A fresh wind is blowing across this church of ours (Barbara Harris, 1st Anglican woman bishop)
Something unique is transpiring in the world that is unprecedented in human history. The Holy Spirit is empowering women today much like He empowered the prophetess Debra who became a spiritual leader and judge of ancient Israel. The Bible declares (Acts 2:17 and Joel 2:28), “In the last days, says God, I will pour out My Spirit on all flesh, your … daughtersshall prophesy … on my … maidservants I will pour out My Spirit in those days.”The Holy Spirit is making every leadership possibility existing in the modern church available to qualified women.Debra’s position of spiritual leadership foreshadows the possibilities that are available for women in the church.
It is not immoral or wrong for a female to lead.Debra was not a renegade who ascended to prominence by usurping or seizing the authority of men (Judges 5:2-24).She was a faithful servant of the Lord.Ladies, if Debra was the voice of God and the political leader for her country; if Debra was commander and chief of the army and led troops into battle, making all decisions under the anointing and leadership of God; you can lead. If Debra was a spiritual advisor and Pastor of the twelve tribes of Israel, instructing people in God’s Word from her position of authority—you can too.
Debra led her people with integrity and purity of heart.She did not presume or pursue leadership; she was selected by the Lord and empowered for the position.She was loved by her followers and the nation prospered under her direction.The role of leadership for women in the Bible was not common, but it is never portrayed as wrong or improper.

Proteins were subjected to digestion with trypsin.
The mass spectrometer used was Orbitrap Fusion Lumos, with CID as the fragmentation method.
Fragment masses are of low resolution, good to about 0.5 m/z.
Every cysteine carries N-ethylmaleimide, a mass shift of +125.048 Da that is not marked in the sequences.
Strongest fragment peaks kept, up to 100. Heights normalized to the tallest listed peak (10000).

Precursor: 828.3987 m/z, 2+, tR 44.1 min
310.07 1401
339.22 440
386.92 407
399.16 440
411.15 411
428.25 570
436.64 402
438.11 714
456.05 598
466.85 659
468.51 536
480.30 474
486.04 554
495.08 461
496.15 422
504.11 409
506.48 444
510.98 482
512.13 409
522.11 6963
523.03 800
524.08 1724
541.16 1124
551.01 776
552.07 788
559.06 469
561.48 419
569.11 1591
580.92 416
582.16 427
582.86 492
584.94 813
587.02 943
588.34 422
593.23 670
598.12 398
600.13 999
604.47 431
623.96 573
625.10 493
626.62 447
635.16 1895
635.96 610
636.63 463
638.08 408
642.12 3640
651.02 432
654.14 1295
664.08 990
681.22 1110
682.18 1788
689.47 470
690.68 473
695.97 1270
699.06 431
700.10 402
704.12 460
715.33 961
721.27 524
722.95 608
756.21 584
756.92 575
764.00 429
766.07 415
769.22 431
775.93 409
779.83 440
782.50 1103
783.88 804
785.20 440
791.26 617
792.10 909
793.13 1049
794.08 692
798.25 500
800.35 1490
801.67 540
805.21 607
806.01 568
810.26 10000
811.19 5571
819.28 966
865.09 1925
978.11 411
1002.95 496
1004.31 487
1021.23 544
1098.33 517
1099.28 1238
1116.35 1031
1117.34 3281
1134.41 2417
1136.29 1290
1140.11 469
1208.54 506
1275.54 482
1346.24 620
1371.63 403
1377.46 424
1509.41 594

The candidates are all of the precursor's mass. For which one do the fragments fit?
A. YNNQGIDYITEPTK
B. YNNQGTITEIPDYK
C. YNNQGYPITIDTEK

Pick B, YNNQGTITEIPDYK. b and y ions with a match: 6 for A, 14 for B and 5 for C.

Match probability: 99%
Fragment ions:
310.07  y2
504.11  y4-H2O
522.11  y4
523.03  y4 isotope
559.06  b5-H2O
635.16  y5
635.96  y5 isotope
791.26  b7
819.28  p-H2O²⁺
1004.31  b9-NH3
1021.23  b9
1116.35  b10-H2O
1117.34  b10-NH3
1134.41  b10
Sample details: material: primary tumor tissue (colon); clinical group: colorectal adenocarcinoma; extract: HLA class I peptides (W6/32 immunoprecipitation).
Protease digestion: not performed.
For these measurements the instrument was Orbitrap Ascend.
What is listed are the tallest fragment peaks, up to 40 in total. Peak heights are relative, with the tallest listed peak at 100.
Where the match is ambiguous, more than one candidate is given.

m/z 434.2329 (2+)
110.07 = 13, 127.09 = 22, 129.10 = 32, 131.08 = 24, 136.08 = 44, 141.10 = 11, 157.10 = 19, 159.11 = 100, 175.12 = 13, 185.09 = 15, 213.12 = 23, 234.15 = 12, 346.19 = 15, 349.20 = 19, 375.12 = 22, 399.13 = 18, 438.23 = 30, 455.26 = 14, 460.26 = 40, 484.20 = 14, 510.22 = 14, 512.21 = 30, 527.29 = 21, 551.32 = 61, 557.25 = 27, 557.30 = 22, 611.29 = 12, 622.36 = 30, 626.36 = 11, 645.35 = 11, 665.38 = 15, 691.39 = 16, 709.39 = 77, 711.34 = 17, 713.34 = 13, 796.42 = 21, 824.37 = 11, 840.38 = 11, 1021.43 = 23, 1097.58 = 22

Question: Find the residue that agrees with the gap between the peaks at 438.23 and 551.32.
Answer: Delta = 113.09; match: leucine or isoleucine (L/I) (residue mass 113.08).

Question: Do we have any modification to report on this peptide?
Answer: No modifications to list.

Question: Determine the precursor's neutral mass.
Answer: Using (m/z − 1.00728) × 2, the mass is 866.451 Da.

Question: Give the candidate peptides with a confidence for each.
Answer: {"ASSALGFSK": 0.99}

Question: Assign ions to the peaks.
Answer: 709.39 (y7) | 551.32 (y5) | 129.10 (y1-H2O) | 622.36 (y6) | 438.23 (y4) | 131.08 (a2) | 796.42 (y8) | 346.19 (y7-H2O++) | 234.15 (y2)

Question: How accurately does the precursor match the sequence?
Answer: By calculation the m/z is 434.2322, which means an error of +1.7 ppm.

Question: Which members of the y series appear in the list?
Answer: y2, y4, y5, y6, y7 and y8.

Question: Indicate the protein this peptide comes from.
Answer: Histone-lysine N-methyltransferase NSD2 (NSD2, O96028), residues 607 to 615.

Paul did not allow women to teach men.But did he make this decision because it was morally and spiritually wrong?Was there another reason behind Paul’s actions?Paul was not a male chauvinist, he honored and promoted the value of females and defended them on numerous occasions (Ephesians 5:22-32; 1 Corinthians 16:1).Paul’s reason for not allowing ladies to teach was cultural not spiritual.Paul established churches in pagan cultures and the gentile societies in which he worked had a very low estimation of the value of women.Paul did not attempt to force social reforms through the church, his interest was in reaching the people with the Gospel (1 Corinthians 1:18).Paul watched over the infant church as a father watches over his children.He did not permit the church to practice things not in keeping with the norms and dictates of the “social order” of the communities surrounding the church.To have done so would have been a disaster.Paul did not permit a woman to teach because he was protecting the people and the church he loved with all his heart.
Submitted 6/16/2008 6:02:58 PM | Author: Pastor Dan Turpin